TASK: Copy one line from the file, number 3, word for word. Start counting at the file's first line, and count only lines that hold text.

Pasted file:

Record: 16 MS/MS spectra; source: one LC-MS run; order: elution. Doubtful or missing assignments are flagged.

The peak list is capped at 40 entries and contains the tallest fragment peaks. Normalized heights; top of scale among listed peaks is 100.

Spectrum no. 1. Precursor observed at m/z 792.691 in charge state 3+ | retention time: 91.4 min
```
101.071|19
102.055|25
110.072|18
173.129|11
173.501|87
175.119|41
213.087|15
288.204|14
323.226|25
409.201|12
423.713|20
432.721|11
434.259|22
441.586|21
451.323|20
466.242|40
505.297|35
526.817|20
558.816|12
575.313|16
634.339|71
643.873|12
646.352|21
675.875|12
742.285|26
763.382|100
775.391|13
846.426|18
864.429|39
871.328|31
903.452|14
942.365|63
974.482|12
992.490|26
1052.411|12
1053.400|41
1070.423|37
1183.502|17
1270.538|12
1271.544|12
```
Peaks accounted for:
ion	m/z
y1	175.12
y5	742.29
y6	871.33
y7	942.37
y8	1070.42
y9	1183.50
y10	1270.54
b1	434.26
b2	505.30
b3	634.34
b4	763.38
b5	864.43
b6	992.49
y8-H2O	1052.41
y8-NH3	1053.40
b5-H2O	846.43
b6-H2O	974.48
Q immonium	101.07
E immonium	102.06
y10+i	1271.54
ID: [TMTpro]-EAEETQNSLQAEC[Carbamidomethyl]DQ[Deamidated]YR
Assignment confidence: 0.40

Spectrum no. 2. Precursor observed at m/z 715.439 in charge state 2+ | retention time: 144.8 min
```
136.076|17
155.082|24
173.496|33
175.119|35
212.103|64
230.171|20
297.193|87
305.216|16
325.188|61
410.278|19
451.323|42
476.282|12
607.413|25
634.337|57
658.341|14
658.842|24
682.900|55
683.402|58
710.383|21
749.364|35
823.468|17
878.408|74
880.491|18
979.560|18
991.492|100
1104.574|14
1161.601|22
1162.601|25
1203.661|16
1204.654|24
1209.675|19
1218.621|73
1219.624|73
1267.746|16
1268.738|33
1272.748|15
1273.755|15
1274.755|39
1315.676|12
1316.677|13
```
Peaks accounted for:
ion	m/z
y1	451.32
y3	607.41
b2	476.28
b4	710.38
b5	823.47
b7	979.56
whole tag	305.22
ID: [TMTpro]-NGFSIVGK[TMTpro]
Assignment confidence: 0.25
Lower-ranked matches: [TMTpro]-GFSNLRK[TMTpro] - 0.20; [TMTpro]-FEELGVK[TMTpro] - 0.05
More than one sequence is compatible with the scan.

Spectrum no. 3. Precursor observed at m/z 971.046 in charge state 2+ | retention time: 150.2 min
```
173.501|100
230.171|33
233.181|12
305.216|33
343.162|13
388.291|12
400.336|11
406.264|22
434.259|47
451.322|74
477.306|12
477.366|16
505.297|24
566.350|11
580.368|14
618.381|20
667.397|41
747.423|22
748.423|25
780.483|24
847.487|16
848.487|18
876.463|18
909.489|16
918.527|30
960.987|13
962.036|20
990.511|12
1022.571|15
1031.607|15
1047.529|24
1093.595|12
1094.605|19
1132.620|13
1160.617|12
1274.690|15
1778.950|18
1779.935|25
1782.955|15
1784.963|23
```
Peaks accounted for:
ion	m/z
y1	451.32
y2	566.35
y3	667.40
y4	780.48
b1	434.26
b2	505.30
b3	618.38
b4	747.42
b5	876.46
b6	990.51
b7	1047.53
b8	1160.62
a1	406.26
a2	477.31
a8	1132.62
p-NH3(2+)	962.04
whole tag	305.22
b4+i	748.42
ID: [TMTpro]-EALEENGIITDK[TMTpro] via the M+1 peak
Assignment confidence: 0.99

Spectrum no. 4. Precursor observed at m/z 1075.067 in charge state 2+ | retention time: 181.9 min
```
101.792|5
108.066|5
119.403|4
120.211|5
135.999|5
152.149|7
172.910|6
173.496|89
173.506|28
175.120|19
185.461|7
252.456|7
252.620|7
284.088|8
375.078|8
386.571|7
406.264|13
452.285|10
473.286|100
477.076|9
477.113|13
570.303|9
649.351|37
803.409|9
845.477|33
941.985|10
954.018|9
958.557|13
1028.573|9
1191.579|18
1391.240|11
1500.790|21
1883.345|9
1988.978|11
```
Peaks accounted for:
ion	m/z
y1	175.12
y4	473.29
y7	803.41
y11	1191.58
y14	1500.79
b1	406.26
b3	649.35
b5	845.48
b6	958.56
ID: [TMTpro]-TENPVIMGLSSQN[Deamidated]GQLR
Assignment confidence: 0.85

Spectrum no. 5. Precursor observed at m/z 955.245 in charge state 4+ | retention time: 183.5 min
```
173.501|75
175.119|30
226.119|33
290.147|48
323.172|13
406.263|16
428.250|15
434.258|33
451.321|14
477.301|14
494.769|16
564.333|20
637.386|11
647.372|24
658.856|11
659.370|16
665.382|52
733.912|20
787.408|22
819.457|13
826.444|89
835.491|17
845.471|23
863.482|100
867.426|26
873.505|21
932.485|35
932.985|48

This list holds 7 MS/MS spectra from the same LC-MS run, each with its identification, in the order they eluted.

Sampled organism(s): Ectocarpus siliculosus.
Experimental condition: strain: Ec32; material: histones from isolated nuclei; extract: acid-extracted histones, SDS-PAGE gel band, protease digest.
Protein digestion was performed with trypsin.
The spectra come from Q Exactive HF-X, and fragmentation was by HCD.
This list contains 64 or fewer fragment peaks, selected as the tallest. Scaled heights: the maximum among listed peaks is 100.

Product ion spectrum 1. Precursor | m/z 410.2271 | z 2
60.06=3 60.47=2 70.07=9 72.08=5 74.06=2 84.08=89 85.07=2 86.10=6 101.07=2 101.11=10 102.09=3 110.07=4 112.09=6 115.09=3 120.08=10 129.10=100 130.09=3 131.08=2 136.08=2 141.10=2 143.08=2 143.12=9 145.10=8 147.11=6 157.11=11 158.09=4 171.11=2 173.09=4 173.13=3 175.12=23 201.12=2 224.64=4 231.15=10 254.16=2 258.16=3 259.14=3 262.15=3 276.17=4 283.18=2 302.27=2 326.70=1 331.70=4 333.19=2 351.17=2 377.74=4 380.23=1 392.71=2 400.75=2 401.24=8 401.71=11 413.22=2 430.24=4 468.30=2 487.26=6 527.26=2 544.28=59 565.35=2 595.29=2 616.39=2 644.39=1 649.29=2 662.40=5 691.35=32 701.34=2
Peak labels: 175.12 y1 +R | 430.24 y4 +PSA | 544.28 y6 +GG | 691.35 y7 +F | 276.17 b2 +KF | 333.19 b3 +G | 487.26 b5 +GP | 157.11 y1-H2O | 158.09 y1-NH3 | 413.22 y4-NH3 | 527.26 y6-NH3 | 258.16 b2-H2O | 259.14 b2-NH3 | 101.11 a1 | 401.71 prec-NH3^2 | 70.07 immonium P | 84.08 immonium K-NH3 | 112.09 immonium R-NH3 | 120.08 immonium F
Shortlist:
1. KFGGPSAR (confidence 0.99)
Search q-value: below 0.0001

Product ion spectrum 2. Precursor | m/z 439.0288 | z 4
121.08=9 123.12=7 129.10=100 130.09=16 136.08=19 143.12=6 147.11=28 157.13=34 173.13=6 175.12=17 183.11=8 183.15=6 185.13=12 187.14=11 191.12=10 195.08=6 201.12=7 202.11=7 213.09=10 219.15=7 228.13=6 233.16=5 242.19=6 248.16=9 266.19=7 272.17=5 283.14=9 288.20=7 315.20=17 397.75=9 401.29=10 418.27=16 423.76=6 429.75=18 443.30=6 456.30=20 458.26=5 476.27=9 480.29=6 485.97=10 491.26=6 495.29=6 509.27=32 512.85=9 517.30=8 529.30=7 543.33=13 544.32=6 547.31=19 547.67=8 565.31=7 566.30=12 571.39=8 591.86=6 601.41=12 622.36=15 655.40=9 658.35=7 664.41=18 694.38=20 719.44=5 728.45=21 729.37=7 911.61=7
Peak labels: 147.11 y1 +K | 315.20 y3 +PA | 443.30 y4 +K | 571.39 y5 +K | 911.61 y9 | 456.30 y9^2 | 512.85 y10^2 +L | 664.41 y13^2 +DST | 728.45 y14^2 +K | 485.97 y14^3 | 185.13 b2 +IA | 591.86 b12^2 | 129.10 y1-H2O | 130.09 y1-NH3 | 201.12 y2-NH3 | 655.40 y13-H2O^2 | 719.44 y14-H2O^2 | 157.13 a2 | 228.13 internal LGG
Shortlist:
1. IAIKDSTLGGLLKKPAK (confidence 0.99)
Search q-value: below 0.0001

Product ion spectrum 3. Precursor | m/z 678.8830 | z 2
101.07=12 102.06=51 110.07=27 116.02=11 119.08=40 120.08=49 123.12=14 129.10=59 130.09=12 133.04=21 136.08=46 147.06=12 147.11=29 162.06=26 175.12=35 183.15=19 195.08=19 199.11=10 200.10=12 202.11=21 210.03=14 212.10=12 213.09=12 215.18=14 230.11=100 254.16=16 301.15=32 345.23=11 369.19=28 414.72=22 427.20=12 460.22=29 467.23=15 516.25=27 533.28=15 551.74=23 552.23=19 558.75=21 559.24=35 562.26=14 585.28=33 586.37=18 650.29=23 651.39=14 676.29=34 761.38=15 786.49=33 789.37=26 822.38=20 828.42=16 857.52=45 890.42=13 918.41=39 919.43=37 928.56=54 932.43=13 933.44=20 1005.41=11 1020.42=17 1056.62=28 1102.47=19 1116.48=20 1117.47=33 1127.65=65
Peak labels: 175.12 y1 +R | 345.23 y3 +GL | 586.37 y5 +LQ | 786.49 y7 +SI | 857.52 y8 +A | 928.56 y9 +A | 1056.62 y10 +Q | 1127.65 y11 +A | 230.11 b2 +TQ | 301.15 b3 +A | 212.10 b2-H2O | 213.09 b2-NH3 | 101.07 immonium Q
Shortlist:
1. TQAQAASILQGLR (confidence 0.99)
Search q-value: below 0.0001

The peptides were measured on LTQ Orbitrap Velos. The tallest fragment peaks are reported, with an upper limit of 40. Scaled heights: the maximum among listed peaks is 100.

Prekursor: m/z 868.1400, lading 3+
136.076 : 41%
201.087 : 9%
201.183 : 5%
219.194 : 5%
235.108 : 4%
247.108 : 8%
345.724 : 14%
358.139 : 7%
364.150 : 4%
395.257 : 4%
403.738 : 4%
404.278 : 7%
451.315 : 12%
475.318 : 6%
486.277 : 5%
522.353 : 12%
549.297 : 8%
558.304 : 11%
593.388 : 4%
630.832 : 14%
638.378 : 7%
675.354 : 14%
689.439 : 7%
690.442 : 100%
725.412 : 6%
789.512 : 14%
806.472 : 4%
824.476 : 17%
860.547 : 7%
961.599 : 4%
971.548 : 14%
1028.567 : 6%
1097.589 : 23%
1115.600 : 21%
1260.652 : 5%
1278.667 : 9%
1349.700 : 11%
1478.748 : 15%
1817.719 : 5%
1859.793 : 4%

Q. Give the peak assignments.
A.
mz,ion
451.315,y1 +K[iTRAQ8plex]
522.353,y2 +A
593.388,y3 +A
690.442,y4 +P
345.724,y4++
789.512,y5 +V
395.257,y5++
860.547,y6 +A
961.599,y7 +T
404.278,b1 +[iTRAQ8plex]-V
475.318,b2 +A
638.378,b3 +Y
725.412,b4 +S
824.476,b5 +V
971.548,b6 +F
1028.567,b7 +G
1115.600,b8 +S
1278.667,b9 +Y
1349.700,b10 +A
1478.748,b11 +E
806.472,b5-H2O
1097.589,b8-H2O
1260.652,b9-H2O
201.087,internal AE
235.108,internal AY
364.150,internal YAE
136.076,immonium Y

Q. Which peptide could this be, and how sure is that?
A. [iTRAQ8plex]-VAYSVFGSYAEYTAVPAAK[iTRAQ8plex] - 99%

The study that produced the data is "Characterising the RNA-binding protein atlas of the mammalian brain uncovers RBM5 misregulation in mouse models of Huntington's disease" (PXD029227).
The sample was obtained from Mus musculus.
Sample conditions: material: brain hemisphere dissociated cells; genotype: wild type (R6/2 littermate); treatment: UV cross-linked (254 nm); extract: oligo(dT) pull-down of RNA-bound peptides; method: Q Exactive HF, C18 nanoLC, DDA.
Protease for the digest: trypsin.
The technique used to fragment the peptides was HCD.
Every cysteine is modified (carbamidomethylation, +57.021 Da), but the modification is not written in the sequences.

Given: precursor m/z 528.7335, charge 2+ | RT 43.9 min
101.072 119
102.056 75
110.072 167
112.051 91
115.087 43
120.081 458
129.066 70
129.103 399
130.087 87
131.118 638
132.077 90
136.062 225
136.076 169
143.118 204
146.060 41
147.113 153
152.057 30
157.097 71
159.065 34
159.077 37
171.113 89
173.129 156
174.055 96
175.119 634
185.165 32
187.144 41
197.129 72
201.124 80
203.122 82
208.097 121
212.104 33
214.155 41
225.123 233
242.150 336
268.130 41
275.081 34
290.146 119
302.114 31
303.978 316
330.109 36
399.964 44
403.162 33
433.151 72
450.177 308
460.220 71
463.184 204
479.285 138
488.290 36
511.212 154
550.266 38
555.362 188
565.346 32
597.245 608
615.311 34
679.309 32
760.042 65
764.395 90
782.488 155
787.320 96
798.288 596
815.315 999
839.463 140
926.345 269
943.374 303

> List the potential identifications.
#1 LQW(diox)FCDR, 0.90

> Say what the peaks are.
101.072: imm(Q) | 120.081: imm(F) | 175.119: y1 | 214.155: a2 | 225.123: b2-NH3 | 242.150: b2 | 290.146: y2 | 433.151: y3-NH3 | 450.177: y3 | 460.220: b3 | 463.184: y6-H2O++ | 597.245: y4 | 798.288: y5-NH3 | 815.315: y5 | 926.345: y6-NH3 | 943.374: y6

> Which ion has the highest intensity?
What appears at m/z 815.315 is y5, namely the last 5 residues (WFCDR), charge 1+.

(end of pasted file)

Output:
Spectrum no. 1. Precursor observed at m/z 792.691 in charge state 3+ | retention time: 91.4 min